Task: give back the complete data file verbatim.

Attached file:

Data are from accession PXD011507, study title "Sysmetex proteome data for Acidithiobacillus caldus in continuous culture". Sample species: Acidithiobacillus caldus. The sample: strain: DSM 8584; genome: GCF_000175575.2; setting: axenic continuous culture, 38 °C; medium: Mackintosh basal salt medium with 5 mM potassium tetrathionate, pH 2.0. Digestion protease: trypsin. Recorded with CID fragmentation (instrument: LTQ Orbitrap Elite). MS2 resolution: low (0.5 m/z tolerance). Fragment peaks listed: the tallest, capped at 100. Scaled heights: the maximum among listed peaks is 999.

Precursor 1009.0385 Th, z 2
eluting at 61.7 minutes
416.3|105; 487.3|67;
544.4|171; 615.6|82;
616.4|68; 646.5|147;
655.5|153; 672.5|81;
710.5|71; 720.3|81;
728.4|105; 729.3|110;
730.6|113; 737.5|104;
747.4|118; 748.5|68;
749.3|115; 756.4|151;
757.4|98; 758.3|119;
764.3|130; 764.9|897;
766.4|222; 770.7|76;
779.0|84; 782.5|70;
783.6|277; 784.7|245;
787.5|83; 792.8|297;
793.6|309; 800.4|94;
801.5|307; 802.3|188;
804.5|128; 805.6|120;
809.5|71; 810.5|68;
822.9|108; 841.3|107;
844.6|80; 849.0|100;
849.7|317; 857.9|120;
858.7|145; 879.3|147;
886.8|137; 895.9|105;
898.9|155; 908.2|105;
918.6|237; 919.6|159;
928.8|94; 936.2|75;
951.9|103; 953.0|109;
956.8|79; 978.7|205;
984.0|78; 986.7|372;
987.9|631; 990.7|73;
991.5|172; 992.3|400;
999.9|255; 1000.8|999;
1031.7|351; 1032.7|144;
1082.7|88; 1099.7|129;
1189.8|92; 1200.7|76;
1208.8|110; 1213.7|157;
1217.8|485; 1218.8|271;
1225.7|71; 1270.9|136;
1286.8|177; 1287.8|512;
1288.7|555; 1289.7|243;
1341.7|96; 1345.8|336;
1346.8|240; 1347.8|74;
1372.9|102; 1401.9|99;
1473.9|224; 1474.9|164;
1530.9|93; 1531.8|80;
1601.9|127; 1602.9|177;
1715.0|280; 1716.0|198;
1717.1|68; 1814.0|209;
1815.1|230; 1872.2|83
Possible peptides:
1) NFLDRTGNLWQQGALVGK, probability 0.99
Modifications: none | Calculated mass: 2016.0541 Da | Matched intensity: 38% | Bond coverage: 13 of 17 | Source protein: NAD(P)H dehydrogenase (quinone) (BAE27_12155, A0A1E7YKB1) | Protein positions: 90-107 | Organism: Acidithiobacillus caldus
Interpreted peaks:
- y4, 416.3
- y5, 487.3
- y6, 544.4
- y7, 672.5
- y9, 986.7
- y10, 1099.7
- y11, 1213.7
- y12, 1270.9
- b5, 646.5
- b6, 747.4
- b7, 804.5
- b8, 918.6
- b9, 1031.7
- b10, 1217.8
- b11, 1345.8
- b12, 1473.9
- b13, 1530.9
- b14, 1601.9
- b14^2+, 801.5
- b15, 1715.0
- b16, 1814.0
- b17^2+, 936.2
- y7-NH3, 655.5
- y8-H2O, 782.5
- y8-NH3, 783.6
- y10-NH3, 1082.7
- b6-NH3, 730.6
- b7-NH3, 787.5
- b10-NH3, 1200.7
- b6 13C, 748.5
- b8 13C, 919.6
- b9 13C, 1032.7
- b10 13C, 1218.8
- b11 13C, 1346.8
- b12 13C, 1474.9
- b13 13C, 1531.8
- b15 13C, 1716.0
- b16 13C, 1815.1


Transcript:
Data are from accession PXD011507, study title "Sysmetex proteome data for Acidithiobacillus caldus in continuous culture". Sample species: Acidithiobacillus caldus. The sample: strain: DSM 8584; genome: GCF_000175575.2; setting: axenic continuous culture, 38 °C; medium: Mackintosh basal salt medium with 5 mM potassium tetrathionate, pH 2.0. Digestion protease: trypsin. Recorded with CID fragmentation (instrument: LTQ Orbitrap Elite). MS2 resolution: low (0.5 m/z tolerance). Fragment peaks listed: the tallest, capped at 100. Scaled heights: the maximum among listed peaks is 999.

Precursor 1009.0385 Th, z 2
eluting at 61.7 minutes
416.3|105; 487.3|67;
544.4|171; 615.6|82;
616.4|68; 646.5|147;
655.5|153; 672.5|81;
710.5|71; 720.3|81;
728.4|105; 729.3|110;
730.6|113; 737.5|104;
747.4|118; 748.5|68;
749.3|115; 756.4|151;
757.4|98; 758.3|119;
764.3|130; 764.9|897;
766.4|222; 770.7|76;
779.0|84; 782.5|70;
783.6|277; 784.7|245;
787.5|83; 792.8|297;
793.6|309; 800.4|94;
801.5|307; 802.3|188;
804.5|128; 805.6|120;
809.5|71; 810.5|68;
822.9|108; 841.3|107;
844.6|80; 849.0|100;
849.7|317; 857.9|120;
858.7|145; 879.3|147;
886.8|137; 895.9|105;
898.9|155; 908.2|105;
918.6|237; 919.6|159;
928.8|94; 936.2|75;
951.9|103; 953.0|109;
956.8|79; 978.7|205;
984.0|78; 986.7|372;
987.9|631; 990.7|73;
991.5|172; 992.3|400;
999.9|255; 1000.8|999;
1031.7|351; 1032.7|144;
1082.7|88; 1099.7|129;
1189.8|92; 1200.7|76;
1208.8|110; 1213.7|157;
1217.8|485; 1218.8|271;
1225.7|71; 1270.9|136;
1286.8|177; 1287.8|512;
1288.7|555; 1289.7|243;
1341.7|96; 1345.8|336;
1346.8|240; 1347.8|74;
1372.9|102; 1401.9|99;
1473.9|224; 1474.9|164;
1530.9|93; 1531.8|80;
1601.9|127; 1602.9|177;
1715.0|280; 1716.0|198;
1717.1|68; 1814.0|209;
1815.1|230; 1872.2|83
Possible peptides:
1) NFLDRTGNLWQQGALVGK, probability 0.99
Modifications: none | Calculated mass: 2016.0541 Da | Matched intensity: 38% | Bond coverage: 13 of 17 | Source protein: NAD(P)H dehydrogenase (quinone) (BAE27_12155, A0A1E7YKB1) | Protein positions: 90-107 | Organism: Acidithiobacillus caldus
Interpreted peaks:
- y4, 416.3
- y5, 487.3
- y6, 544.4
- y7, 672.5
- y9, 986.7
- y10, 1099.7
- y11, 1213.7
- y12, 1270.9
- b5, 646.5
- b6, 747.4
- b7, 804.5
- b8, 918.6
- b9, 1031.7
- b10, 1217.8
- b11, 1345.8
- b12, 1473.9
- b13, 1530.9
- b14, 1601.9
- b14^2+, 801.5
- b15, 1715.0
- b16, 1814.0
- b17^2+, 936.2
- y7-NH3, 655.5
- y8-H2O, 782.5
- y8-NH3, 783.6
- y10-NH3, 1082.7
- b6-NH3, 730.6
- b7-NH3, 787.5
- b10-NH3, 1200.7
- b6 13C, 748.5
- b8 13C, 919.6
- b9 13C, 1032.7
- b10 13C, 1218.8
- b11 13C, 1346.8
- b12 13C, 1474.9
- b13 13C, 1531.8
- b15 13C, 1716.0
- b16 13C, 1815.1